Mike returned to Stoke and worked in the pottery industry making screen-printed transfers. This led to a job at the Stoke College of Art (North Staffordshire Polytechnic) where he became head of the screen printing department. During the evenings and weekends he'd work in his studio in Burslem and at the end of the 1960s Mike held his first public exhibition, at the Brampton Art Gallery in Newcastle under Lyme.

During the early 1970s Mike exhibited at various venues around the 'Potteries' but he became conscious that to develop further as an artist he needed to work on his creative projects full time. This resulted in doing a degree in Fine Art at Coventry Polytechnic. One of his fellow art students and friend was Horace Panter who later went on to become the base player with the 2-Tone band 'The Specials'.

After graduating Mike completed a teaching qualification and spent the next twenty-five years teaching Art, Design and Ceramics at schools in Staffordshire and Derbyshire.

Mike has always seen himself as an artist who works in a number of media including ceramics, sculpture, photography, print making, and painting. Throughout his time as a teacher he exhibited both as part of group exhibitions and on his own.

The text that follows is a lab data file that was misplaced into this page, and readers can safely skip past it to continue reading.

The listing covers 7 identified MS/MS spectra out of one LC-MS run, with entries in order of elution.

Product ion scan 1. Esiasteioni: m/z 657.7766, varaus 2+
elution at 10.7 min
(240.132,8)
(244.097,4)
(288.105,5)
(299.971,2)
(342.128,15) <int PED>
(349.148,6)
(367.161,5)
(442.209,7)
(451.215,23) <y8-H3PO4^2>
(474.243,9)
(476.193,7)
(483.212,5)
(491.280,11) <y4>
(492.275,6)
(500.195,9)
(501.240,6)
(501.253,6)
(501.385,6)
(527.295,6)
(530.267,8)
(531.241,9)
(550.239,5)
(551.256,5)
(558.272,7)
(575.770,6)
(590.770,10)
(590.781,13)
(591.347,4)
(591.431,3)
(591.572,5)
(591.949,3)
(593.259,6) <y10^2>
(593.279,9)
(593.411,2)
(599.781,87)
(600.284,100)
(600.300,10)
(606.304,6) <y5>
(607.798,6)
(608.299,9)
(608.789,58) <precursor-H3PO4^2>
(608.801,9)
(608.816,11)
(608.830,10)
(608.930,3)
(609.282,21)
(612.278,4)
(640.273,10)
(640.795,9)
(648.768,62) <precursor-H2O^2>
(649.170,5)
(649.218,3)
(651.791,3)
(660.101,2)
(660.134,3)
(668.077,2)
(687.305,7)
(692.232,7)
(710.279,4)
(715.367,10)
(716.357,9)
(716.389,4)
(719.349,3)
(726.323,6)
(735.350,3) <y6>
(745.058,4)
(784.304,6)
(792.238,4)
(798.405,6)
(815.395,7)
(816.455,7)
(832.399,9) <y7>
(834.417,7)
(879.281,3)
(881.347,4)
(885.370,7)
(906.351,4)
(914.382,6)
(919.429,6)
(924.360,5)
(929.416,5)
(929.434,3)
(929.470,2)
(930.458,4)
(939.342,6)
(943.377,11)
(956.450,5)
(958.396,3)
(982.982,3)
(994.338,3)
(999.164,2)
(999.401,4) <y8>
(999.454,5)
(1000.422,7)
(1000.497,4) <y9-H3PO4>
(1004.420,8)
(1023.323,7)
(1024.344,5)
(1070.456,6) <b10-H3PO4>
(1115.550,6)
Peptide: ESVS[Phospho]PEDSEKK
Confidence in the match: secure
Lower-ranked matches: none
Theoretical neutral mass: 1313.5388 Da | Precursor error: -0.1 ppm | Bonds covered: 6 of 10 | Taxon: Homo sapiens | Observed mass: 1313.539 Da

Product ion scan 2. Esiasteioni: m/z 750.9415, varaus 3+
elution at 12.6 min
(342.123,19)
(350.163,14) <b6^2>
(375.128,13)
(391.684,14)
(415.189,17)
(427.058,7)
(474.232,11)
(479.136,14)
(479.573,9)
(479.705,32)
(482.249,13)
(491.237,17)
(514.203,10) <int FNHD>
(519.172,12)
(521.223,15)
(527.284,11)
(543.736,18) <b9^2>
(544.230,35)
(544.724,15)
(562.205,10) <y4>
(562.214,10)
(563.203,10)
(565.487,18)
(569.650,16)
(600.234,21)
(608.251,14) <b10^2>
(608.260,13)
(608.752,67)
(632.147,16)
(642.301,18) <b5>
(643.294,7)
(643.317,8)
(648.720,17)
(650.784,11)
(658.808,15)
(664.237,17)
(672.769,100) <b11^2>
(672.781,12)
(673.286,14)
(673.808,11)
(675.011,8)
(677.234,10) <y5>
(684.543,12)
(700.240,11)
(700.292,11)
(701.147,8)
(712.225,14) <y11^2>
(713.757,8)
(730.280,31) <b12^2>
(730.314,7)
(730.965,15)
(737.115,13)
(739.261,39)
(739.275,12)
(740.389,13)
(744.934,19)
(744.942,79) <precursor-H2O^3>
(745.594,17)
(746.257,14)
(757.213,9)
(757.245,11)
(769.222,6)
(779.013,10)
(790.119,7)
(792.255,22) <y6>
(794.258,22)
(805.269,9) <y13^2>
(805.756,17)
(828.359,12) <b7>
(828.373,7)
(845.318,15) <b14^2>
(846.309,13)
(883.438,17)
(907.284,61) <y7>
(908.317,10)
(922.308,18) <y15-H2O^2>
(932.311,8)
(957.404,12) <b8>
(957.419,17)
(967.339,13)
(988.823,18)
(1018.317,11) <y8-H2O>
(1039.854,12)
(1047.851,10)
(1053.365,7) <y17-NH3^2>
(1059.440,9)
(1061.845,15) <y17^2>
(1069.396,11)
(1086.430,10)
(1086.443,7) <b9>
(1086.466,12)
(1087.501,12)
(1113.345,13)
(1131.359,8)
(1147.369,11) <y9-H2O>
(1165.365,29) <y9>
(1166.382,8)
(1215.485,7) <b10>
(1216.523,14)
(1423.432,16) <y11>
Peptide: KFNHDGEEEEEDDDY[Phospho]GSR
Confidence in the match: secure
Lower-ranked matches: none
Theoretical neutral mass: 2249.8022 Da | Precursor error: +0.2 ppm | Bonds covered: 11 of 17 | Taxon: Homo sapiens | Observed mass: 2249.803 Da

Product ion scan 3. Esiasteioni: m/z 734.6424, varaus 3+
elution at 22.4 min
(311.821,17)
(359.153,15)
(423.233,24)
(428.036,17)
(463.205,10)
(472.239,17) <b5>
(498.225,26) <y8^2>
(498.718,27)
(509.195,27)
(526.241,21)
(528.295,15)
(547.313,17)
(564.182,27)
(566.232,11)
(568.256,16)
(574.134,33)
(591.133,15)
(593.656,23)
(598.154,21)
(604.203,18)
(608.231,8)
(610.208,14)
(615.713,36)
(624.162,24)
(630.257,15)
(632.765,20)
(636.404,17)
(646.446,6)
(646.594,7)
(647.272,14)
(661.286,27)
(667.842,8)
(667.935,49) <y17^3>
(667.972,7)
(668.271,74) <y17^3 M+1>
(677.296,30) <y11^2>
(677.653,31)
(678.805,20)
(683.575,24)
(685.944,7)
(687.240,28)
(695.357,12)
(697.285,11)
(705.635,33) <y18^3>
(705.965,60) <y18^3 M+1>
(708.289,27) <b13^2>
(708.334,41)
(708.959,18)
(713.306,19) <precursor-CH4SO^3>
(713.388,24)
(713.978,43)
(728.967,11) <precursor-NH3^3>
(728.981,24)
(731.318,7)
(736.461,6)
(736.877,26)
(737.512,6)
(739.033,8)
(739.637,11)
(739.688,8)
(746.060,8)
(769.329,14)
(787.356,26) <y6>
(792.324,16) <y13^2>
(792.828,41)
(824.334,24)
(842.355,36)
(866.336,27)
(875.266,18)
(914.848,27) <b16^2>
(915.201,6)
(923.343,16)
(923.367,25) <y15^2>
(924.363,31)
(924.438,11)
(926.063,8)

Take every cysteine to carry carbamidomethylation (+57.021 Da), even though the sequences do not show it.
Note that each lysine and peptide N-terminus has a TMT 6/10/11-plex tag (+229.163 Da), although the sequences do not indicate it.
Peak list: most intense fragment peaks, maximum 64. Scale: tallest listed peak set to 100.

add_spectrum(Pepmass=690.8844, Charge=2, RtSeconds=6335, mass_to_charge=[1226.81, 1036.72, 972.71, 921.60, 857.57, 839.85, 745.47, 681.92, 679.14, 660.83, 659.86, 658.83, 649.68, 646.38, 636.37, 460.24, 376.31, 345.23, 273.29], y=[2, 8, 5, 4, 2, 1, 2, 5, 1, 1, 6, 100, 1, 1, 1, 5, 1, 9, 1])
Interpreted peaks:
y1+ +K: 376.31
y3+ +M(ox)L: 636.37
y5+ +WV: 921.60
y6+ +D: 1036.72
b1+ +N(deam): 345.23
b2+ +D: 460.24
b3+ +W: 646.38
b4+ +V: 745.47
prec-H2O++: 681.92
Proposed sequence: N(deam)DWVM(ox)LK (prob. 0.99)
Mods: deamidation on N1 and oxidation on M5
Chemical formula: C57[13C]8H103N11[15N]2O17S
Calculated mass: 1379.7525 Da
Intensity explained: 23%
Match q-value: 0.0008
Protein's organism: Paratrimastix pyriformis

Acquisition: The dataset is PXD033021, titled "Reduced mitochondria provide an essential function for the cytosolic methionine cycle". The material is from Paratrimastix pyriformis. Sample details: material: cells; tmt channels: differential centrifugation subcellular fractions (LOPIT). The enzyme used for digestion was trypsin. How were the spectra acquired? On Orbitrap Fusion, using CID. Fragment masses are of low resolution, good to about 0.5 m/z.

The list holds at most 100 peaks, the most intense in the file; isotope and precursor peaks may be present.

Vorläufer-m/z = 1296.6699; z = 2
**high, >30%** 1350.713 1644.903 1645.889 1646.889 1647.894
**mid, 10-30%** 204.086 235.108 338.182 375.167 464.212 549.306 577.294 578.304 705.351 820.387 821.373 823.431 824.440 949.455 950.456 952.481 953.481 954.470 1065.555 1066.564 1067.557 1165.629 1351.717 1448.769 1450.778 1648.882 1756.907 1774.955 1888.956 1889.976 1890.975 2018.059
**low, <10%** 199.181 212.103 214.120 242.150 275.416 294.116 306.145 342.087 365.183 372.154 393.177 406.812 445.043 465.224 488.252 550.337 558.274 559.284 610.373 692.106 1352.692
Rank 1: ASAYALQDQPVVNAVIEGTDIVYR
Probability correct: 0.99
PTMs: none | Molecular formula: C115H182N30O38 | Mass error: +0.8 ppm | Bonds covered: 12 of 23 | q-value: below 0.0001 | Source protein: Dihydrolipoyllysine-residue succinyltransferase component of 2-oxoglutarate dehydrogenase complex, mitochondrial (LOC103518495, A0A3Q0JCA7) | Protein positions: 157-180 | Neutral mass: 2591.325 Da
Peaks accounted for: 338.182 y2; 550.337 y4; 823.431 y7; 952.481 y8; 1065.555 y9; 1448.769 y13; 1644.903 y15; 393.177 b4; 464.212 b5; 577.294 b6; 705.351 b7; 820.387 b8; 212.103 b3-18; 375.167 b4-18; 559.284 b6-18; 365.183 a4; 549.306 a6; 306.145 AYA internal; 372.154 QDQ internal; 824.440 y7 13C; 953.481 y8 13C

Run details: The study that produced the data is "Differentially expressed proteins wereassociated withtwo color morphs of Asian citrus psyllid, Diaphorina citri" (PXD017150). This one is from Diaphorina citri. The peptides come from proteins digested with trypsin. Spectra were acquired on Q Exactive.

The 'Potteries' and the countryside of the north midlands has always been a source of inspiration to Mike.

"I'm a collector of textures and shapes. I use a lot of found objects in my work, They inform and inspire my work, and sometimes I use them directly both as part of some of my sculptural work and my ceramic art." 

"I think our industrial past and how it presents itself is a strong influence on what I do as an artist. The artefacts of the industrial revolution: the canals, roads, bridges, machines and factories, for me possess a kind of integrity. This integrity manifests itself in the way materials are used and juxtaposed and in turn this translates into a powerful aesthetic." said Mike 

In 2016 Mike began working in ceramics after years of largely concentrating on painting and sculpture. During this time he had a chance meeting with the artist Bruce Mclean which proved influential and set Mike on a new direction in terms of working in slab based slipware. Mike began by working with friend and fellow artist Tony Wild and then with Dave Harper. Early in 2017 Mike formalised this relationship by founded the Penkhull Artist Potters Association.